With such international connections and being located in the capital of India, its visually distinctive vibe has become a tangible Tibetan culture for foreigners.
Besides its booming economy and culture, Majnu Ka Tilla has been a major center of Tibetan political activism. Every March 10, Tibetans galvanize themselves and stage a MT protest and rally in front of the Chinese Embassy.
In 1981, during Chinese Foreign Minister Huang Hua’s visit to India, Samphel said: “The Tibetan Youth Congress (TYC) together with the Tibetan camp, bristled with action encircling a large map of Delhi spread out on a table in the Majnu Ka Tilla school. entrance.”
According to Dorjee, the Chinese Communist Party in Tibet, in its attempt to manipulate Tibetans, has established the narrative that “Your brothers and sisters in exile are living under the oppression of India and facing problems with the new mode of life”.
Under such circumstances, Dorjee demands that MT Tibetans, who are registered under “The Pradhan Mantri UDAY Yojana, a central scheme which allows illegal settlements in Delhi NCR”, be treated like any other citizen of the country. He says, “It will give India an edge in the international community.”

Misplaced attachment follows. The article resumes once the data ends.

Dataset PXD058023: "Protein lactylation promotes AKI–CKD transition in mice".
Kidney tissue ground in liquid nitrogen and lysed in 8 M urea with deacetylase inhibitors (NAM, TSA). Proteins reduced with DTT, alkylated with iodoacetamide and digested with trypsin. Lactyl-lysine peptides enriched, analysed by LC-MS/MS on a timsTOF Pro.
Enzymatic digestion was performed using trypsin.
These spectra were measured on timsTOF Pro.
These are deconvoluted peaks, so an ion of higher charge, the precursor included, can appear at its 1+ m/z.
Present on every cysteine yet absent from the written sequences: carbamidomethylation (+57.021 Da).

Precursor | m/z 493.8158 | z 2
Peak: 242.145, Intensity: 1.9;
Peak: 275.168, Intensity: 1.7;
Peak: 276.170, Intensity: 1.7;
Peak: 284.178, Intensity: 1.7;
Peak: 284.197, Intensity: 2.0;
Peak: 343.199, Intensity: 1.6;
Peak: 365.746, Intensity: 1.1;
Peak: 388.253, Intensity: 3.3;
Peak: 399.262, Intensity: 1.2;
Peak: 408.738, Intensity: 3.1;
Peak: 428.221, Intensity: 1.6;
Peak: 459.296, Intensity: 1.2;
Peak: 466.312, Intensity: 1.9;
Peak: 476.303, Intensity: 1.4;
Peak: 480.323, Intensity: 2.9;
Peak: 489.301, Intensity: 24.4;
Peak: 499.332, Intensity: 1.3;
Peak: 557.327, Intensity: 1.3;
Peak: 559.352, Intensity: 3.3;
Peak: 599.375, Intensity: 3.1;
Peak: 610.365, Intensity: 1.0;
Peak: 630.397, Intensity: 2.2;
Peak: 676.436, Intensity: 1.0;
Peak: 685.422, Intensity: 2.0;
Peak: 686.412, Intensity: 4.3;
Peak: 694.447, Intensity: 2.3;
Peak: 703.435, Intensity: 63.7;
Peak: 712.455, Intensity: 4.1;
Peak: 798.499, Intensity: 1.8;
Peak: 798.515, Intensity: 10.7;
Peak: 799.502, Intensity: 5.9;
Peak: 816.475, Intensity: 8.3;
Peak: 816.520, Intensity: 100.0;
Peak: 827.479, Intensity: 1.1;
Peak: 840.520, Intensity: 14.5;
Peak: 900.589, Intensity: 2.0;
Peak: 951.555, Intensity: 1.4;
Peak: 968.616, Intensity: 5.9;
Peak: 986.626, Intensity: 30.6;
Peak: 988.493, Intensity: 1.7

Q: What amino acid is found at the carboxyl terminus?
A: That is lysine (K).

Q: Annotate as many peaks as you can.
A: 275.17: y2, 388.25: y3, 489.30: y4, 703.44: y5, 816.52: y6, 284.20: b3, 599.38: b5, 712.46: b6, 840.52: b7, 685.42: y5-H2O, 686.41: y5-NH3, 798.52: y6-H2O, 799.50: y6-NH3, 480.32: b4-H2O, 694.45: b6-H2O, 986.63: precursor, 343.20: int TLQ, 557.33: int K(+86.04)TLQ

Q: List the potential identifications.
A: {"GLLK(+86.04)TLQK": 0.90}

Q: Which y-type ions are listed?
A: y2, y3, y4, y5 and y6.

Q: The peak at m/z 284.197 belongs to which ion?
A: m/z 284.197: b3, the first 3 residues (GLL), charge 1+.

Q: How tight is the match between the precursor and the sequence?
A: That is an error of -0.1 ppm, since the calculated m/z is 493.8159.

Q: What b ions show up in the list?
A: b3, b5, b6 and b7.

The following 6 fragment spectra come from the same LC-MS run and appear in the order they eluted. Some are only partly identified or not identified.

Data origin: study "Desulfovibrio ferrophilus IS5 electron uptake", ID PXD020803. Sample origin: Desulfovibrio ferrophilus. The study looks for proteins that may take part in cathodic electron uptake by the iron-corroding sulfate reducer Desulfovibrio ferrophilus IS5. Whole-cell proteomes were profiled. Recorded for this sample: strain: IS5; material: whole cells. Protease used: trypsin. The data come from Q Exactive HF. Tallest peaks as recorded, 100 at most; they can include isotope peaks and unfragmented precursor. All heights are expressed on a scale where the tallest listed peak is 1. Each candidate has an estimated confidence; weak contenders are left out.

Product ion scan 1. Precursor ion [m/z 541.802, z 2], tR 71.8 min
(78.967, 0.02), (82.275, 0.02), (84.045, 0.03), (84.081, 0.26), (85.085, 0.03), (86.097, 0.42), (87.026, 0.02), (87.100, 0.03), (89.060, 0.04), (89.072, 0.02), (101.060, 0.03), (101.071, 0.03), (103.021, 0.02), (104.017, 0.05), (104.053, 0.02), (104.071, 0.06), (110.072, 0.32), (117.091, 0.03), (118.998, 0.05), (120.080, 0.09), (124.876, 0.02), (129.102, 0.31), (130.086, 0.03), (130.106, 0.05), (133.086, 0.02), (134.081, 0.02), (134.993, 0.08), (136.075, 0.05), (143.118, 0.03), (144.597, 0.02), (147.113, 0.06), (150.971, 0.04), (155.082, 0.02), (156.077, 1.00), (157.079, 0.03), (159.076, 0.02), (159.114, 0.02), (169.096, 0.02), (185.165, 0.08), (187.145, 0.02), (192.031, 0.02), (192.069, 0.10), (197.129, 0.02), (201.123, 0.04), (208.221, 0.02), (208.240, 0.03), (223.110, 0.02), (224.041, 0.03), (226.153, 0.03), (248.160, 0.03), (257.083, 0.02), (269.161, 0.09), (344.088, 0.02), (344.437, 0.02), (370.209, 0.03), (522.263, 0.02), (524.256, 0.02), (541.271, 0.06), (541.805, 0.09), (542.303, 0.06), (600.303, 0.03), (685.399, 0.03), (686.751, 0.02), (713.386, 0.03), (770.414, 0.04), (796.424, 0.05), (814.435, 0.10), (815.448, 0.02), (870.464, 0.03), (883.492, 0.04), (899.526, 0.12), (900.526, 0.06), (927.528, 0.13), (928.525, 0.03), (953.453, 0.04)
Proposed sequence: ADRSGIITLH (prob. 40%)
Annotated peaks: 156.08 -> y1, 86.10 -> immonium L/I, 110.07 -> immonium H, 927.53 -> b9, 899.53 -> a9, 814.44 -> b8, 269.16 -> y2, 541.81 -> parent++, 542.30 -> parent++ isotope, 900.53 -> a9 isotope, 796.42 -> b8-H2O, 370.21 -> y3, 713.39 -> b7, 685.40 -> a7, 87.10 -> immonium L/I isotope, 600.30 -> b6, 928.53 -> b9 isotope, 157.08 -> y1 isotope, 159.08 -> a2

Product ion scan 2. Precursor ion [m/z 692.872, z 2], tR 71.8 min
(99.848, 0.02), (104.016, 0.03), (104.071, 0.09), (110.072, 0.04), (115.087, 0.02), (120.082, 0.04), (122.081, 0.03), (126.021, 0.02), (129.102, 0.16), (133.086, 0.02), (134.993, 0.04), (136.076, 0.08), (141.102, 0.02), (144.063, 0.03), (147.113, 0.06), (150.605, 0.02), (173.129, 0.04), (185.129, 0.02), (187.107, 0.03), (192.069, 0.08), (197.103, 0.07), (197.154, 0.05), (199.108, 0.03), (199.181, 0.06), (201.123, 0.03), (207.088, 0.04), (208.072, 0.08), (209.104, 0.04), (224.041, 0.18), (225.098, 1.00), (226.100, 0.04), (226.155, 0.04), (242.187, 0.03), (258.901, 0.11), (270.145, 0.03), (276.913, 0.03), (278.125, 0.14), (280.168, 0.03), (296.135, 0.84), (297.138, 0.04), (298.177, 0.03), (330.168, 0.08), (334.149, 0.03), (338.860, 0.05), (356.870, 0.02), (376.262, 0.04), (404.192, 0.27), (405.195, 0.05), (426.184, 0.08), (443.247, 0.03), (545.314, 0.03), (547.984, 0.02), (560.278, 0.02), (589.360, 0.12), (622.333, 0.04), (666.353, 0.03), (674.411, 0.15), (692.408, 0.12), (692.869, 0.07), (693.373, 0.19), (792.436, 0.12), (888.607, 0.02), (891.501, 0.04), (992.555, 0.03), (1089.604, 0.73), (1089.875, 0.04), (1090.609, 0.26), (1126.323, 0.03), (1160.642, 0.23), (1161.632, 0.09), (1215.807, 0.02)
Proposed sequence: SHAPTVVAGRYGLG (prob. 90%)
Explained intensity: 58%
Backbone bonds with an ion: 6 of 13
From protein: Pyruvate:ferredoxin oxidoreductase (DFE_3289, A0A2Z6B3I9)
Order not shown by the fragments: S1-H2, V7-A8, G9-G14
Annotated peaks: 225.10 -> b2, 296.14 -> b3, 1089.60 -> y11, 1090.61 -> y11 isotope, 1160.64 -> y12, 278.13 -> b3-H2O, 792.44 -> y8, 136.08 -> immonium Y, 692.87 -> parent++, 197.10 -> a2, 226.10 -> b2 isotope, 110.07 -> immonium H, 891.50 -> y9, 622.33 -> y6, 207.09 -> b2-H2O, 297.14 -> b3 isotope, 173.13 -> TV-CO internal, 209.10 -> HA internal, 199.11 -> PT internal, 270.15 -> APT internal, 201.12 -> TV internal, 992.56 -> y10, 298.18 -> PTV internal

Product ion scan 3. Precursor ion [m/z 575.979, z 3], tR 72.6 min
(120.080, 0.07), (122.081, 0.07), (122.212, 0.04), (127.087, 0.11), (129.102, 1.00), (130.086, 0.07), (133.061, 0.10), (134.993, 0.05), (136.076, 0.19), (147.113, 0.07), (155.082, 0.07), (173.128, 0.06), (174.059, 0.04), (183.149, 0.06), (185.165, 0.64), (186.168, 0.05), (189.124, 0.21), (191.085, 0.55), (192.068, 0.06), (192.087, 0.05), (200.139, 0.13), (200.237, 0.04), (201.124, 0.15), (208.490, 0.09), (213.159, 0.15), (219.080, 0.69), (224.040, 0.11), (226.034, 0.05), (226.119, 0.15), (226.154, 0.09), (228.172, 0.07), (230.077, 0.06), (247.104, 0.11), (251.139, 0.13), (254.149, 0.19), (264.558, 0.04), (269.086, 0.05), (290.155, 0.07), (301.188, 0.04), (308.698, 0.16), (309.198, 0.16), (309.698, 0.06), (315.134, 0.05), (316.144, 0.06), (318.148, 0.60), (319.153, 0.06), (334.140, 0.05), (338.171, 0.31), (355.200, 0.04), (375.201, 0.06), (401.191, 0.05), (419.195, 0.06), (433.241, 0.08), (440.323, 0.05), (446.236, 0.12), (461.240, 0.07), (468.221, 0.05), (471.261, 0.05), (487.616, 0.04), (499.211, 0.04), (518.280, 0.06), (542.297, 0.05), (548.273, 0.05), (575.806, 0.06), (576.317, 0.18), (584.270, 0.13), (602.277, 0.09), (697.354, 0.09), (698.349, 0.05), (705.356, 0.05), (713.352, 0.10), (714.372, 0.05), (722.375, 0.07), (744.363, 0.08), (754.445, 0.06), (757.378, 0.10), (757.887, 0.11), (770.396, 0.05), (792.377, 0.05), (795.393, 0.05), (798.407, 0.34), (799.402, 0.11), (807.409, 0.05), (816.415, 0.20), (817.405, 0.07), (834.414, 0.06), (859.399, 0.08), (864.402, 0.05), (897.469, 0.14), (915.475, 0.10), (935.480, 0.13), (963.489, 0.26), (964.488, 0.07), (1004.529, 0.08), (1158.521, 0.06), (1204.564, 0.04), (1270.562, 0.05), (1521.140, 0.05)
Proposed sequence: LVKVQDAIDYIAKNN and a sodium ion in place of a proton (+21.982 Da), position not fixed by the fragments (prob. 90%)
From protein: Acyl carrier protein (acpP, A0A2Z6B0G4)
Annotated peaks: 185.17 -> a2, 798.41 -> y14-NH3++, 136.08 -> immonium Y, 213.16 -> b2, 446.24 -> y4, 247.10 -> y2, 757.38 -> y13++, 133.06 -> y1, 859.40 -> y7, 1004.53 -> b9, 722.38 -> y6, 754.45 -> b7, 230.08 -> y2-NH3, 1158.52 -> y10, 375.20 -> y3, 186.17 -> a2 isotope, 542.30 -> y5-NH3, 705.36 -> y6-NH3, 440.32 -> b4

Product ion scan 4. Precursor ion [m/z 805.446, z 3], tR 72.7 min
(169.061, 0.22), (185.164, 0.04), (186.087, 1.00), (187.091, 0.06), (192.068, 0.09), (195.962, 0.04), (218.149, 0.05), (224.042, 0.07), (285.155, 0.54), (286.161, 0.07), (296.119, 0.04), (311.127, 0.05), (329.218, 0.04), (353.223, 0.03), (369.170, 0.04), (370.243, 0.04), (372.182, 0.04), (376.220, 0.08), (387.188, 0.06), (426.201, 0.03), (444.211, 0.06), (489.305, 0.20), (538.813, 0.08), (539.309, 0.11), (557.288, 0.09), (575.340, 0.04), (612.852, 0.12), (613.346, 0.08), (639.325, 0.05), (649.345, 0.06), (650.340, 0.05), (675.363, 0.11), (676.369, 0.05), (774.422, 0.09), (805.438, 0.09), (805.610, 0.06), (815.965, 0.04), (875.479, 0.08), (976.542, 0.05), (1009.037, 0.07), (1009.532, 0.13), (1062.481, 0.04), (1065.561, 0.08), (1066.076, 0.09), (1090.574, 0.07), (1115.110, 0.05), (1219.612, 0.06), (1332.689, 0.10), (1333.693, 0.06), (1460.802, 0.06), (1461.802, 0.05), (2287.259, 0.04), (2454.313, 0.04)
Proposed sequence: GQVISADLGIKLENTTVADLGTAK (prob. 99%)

Under RWA’s guidance, Tibetans in MT submitted documents demanding certificates of ownership of their land.
“In the future, even if Tibet gains its freedom and Tibetans return to Tibet, TM remains important to Tibetans.” Dorjee adds, “Tibetans will surely have to come to India even after Tibet’s independence, so in such circumstances, it is important to have a ready Tibetan colony to stay in Delhi.”
The writer is a student at the Asian College of Journalism in Chennai. The opinions expressed are personal.